Index to Chiropractic Literature
Index to Chiropractic Literature
My ICL     Sign In
Monday, March 30, 2020
Index to Chiropractic LiteratureIndex to Chiropractic LiteratureIndex to Chiropractic Literature

ICL Home

For best results switch to Advanced Search.
Article Detail
Return to Search Results
ID 20637
  Title Bringing chiropractic to aboriginal communities: The Durri model
Journal Chiropr J Aust. 2009 Jun;39(2):80-83
Peer Review Yes
Publication Type Article
Abstract/Notes Aboriginal Medical Services (AMSs) are the main portal of health care for Aboriginal communities, particularly in rural and remote areas where access to community centres and public hospitals is limited. Aboriginal Health Workers (AHWs) are also the first point of contact for people in their community. They have the community`s vital trust, respect and local knowledge required in promoting the health of their people through health screening and a range of specialized clinical skills including cardiovascular, diabetes and mental health.

Recent studies have unearthed a disproportionately high prevalence of painful and disabling musculoskeletal conditions in Indigenous people compared with non-Indigenous Australians. These conditions are thought to be overshadowed by more notable causes of mortality including cardiovascular disease, diabetes and death from road trauma.

Though previously under-reported, musculoskeletal conditions commonly treated by chiropractors are thought to impact substantially on the quality of life experienced by Indigenous Australians. These conditions are further complicated by the burden imposed by a range of socio-economic hardship, geographical and cultural barriers.

If a person living in economic hardship and/or in a rural or remote community is injured or suffers from a chronic, disabling condition, she or he is often unable to readily access the appropriate tactile therapies such as chiropractic, massage therapy, osteopathy or physiotherapy required in order to manage their condition(s). There are also important philosophical similarities between healthcare as traditionally practiced in Aboriginal communities and tactile therapies such as chiropractic care.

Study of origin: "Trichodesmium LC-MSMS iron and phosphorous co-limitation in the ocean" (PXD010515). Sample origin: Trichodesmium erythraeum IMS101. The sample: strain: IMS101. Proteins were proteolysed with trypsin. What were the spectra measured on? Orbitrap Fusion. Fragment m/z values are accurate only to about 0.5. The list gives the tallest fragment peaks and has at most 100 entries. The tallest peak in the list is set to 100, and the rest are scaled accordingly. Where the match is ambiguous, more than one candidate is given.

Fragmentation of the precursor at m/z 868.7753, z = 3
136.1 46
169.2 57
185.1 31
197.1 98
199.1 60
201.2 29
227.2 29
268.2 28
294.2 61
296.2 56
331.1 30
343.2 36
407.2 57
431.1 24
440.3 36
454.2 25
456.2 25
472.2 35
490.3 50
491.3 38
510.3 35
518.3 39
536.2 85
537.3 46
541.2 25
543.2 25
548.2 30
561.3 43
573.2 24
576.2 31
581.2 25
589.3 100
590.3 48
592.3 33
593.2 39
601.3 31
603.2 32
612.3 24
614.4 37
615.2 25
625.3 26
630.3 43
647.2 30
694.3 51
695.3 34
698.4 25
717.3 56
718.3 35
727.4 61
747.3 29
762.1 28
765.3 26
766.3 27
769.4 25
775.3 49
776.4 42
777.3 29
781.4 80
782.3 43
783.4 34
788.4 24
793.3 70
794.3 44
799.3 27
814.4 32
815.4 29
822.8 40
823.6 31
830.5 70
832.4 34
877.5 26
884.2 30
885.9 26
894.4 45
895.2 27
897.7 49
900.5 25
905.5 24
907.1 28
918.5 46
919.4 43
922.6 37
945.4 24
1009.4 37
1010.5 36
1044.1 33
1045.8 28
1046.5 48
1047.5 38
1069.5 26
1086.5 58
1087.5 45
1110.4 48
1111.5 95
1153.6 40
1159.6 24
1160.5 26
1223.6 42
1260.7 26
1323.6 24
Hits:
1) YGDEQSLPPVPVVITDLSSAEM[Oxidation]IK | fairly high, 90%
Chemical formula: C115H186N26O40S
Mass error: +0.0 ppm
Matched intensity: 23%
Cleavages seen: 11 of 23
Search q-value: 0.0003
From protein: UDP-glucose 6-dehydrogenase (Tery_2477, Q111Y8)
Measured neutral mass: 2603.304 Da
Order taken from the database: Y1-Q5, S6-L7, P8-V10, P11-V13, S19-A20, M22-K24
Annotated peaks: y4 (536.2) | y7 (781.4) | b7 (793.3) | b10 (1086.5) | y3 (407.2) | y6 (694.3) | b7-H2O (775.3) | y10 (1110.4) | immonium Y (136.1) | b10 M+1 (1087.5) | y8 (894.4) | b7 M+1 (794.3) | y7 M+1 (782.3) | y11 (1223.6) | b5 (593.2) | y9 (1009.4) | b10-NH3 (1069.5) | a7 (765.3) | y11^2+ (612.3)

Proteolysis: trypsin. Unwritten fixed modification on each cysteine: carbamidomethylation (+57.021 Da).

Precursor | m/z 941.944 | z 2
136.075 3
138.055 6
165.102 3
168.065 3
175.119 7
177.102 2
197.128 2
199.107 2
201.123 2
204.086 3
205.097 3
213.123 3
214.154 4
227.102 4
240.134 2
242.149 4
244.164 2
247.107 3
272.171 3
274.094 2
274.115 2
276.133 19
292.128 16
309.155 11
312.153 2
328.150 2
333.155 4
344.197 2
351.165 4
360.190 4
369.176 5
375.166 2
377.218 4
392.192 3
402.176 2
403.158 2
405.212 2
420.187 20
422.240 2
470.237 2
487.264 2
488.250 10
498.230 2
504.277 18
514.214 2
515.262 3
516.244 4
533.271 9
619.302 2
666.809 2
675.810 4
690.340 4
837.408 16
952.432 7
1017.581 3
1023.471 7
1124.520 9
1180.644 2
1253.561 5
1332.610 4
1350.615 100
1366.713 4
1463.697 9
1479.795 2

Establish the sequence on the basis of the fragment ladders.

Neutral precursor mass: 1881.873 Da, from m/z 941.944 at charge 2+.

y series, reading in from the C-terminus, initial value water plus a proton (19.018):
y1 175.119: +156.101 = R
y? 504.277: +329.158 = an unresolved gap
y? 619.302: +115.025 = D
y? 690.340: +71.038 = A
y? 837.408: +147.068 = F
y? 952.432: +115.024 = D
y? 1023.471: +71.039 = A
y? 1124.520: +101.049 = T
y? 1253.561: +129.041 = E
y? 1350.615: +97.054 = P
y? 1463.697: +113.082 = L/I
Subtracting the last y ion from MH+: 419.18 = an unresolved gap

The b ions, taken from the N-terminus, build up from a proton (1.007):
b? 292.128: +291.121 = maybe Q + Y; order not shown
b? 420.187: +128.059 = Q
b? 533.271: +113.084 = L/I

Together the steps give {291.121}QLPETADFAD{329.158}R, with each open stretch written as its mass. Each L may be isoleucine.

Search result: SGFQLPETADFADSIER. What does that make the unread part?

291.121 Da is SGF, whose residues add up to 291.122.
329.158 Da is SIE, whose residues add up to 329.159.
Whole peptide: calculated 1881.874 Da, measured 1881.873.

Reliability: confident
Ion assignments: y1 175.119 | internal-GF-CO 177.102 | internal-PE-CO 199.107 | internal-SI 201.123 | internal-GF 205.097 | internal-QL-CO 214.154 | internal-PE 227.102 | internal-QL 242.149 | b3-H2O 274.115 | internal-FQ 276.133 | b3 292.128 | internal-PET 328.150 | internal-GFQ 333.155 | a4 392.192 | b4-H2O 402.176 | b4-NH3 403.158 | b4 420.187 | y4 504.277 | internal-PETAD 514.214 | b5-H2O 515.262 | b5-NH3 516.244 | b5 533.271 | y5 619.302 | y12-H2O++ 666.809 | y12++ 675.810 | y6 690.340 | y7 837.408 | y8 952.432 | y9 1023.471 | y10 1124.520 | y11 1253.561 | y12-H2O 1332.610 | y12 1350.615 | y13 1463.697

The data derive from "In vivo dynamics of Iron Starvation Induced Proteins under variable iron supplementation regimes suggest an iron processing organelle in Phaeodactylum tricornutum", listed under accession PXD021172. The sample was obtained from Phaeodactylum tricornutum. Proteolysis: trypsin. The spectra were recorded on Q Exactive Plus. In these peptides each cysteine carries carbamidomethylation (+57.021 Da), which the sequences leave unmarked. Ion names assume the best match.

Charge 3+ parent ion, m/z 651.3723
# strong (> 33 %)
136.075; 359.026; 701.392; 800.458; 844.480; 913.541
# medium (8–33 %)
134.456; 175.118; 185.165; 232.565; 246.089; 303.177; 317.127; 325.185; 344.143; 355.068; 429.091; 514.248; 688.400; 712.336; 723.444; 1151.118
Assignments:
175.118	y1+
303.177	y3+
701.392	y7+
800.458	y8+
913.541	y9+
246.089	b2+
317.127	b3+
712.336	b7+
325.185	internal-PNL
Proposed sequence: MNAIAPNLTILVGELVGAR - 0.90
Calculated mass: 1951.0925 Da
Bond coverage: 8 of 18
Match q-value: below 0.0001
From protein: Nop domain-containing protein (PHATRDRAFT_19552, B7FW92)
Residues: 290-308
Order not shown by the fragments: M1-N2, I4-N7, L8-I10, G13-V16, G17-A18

This article describes the development of a community-based chiropractic program, delivered in Aboriginal Community Controlled Health Services which was informed by a community advisory group in all phases of its evolution including its development, implementation and the delivery of health services and interventions. It demonstrates the importance of listening and learning from each other`s experience in helping to achieve sustainable and culturally sensitive health outcomes for Indigenous communities. It describes an evolving model with potential to be adapted in other Indigenous communities. Evaluating the program`s development and shortcomings through participatory action research is designed to ensure that it is sensitive and responsive to the Indigenous community that it serves.

This abstract is reproduced with the permission of the publisher; full text by subscription (print only).

   Text (Citation) Tagged (Export) Excel
Email To
HTML Text     Excel

To use this feature you must register a personal account in My ICL. Registration is free! In My ICL you can save your ICL searches in My Searches, and you can save search results in My Collections. Be sure to use the Held Citations feature to collect citations from an entire search session. Read more search tips.

Sign Into Existing My ICL Account    |    Register A New My ICL Account
Search Tips
  • Enclose phrases in "quotation marks".  Examples: "low back pain", "evidence-based"
  • Retrieve all forms of a word with an asterisk*, also called a wildcard or truncation.  Example: chiropract* retrieves chiropractic, chiropractor, chiropractors
  • Register an account in My ICL to save search histories (My Searches) and collections of records (My Collections)
Advanced Search Tips